12. I don’t know how many of you actually had the chance to watch the video that I posted at the end of Dec about the Ukrainian press conference (given its length), but this article gets to the heart of the matter…


    “This post quotes those portions of the press conference that address Biden family corruption. The gist of it is that, while Democrats obsess about Trump’s purported criminality, despite the absence of any evidence, their chosen standard-bearer is extraordinarily corrupt.

    Indeed, I would argue that Biden is one of the most corrupt politicians ever in America. In the past, corrupt politicians have confined themselves to playing dirty in their own backyard, making money from deals with fellow Americans.

    I believe that Biden is the first person ever to serve in the highest reaches of government — the Senate and the vice presidency — who sold his country out to the highest foreign bidders. It’s an insult to everything America has stood for since its inception that massive election fraud might allow this person to set foot in the Oval Office.”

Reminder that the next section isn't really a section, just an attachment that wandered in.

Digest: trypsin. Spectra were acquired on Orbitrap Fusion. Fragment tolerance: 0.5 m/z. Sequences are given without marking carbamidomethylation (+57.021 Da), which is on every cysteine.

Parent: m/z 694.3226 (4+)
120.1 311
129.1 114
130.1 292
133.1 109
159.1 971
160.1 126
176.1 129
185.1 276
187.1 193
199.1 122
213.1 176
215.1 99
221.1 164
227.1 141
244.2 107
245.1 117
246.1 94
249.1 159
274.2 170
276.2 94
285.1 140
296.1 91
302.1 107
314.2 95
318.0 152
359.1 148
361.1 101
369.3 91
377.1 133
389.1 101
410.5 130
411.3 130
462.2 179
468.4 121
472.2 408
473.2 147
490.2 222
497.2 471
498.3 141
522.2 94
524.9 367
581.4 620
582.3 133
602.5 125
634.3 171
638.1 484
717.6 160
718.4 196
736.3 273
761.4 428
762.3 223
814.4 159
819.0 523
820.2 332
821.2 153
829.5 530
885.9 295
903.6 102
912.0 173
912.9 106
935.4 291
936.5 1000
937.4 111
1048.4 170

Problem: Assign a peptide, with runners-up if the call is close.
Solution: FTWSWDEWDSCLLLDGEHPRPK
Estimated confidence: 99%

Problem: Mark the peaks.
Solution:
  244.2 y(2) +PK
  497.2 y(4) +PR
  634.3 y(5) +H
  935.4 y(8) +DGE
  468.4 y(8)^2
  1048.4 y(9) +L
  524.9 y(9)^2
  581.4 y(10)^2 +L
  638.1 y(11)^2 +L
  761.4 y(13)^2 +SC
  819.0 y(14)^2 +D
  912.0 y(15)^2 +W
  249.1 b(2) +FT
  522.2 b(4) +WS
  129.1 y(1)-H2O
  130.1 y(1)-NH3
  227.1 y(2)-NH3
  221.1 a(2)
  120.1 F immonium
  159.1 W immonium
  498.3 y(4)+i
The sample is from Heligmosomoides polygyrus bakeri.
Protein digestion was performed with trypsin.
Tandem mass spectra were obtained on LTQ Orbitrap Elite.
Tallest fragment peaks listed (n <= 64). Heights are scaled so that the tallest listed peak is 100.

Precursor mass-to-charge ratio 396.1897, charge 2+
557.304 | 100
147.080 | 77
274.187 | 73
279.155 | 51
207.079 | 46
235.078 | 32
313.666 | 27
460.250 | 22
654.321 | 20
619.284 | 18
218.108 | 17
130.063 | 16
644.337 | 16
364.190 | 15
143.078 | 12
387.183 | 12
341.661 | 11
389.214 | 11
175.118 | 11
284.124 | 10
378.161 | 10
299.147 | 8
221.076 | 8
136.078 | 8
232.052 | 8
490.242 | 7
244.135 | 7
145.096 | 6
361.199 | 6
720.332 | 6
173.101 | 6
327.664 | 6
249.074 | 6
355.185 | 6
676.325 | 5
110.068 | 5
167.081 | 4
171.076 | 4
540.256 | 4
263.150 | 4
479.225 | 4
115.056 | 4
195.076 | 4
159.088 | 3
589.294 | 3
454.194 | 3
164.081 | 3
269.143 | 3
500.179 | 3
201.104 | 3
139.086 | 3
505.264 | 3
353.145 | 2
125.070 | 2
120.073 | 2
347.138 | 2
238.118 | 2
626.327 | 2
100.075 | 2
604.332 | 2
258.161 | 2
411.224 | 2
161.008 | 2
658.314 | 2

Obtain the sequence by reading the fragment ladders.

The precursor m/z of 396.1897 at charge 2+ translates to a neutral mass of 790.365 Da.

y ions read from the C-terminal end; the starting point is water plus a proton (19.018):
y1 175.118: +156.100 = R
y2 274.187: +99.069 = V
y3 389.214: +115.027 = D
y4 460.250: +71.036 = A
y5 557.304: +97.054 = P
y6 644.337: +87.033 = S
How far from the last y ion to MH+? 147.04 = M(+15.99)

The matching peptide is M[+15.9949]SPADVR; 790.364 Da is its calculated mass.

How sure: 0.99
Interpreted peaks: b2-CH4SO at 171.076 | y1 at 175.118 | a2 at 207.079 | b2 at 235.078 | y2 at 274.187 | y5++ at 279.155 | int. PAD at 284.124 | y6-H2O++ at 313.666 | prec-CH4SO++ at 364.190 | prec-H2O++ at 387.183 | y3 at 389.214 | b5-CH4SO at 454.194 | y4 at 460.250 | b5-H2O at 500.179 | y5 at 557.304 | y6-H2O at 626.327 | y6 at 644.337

“Andrii Derkach picked up the narrative. He focused on Joe Biden’s conversations with former president Poroshenko when Viktor Shokin, a prosecutor, started looking into Zlochevsky’s graft. As we all know, Biden openly boasted about holding up money from the U.S. unless Poroshenko fired Shokin.

    The press conference included audio from a November 16, 2016 conversation between Biden and Poroshenko. Biden was wheeling and dealing for influence and money — and conducting foreign policy behind Trump’s back. The men spoke again in February 2017, at which time Biden smothered Poroshenko with fulsome compliments.

    Ukraine’s government is gunning for Joe Biden. The Ukrainians know that Biden helped prop up a corrupt government in their country and that he profited mightily from doing so. No wonder this video has gone viral.”